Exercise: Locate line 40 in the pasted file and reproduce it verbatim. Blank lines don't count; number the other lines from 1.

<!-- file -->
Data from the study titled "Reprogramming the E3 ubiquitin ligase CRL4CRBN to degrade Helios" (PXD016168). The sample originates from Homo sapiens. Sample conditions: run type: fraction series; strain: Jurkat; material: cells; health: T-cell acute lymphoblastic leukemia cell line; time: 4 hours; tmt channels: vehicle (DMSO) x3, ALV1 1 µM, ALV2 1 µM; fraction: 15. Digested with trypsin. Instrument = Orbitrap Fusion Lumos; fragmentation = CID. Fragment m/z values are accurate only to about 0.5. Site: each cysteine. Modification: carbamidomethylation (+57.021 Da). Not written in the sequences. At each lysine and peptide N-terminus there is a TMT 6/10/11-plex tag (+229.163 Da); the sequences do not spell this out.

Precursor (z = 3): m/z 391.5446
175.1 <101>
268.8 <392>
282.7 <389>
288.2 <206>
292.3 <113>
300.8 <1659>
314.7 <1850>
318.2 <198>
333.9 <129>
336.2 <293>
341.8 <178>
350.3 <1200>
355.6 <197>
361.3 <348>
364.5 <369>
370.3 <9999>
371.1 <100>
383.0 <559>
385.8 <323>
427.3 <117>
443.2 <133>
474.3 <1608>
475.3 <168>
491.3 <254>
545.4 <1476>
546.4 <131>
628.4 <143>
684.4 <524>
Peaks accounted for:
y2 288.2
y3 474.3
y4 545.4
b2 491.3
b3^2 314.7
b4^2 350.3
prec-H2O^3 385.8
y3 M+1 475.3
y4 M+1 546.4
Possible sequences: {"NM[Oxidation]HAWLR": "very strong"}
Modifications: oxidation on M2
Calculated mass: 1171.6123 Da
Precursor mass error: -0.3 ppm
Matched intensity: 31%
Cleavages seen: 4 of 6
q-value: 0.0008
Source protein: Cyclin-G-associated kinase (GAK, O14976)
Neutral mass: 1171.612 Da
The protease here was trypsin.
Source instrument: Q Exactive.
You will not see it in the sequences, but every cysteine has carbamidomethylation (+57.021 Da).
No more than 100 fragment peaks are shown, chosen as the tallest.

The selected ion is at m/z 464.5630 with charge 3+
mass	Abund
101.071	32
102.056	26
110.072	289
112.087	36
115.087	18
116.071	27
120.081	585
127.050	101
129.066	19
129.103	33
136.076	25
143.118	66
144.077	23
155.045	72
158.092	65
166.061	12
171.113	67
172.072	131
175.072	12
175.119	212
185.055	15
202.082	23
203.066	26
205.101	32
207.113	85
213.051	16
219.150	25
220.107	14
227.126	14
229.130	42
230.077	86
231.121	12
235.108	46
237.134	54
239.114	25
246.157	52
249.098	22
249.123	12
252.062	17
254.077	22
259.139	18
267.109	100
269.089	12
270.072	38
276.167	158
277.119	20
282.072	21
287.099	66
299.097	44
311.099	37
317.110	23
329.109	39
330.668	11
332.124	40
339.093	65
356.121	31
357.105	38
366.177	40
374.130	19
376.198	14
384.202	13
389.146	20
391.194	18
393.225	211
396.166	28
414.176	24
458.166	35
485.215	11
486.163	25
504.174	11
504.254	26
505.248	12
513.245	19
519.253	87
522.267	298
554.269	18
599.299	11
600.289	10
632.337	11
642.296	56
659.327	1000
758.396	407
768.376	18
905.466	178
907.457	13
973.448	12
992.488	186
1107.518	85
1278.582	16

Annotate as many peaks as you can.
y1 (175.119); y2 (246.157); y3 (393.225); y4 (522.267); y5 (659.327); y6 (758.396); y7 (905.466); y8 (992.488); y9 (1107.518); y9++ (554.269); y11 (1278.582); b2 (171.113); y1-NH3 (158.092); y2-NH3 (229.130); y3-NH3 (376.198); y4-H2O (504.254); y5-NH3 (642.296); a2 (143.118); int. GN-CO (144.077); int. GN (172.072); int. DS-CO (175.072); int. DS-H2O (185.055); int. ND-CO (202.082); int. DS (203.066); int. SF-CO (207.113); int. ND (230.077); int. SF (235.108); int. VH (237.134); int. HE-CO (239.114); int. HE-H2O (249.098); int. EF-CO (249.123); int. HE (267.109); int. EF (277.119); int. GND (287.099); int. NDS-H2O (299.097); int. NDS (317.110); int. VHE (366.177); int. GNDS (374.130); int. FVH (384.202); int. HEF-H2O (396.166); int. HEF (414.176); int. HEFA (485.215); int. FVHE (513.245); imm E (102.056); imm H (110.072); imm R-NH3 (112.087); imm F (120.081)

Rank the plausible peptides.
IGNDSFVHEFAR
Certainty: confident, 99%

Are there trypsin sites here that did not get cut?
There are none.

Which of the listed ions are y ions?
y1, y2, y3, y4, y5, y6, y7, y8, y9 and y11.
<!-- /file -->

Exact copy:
y4 M+1 546.4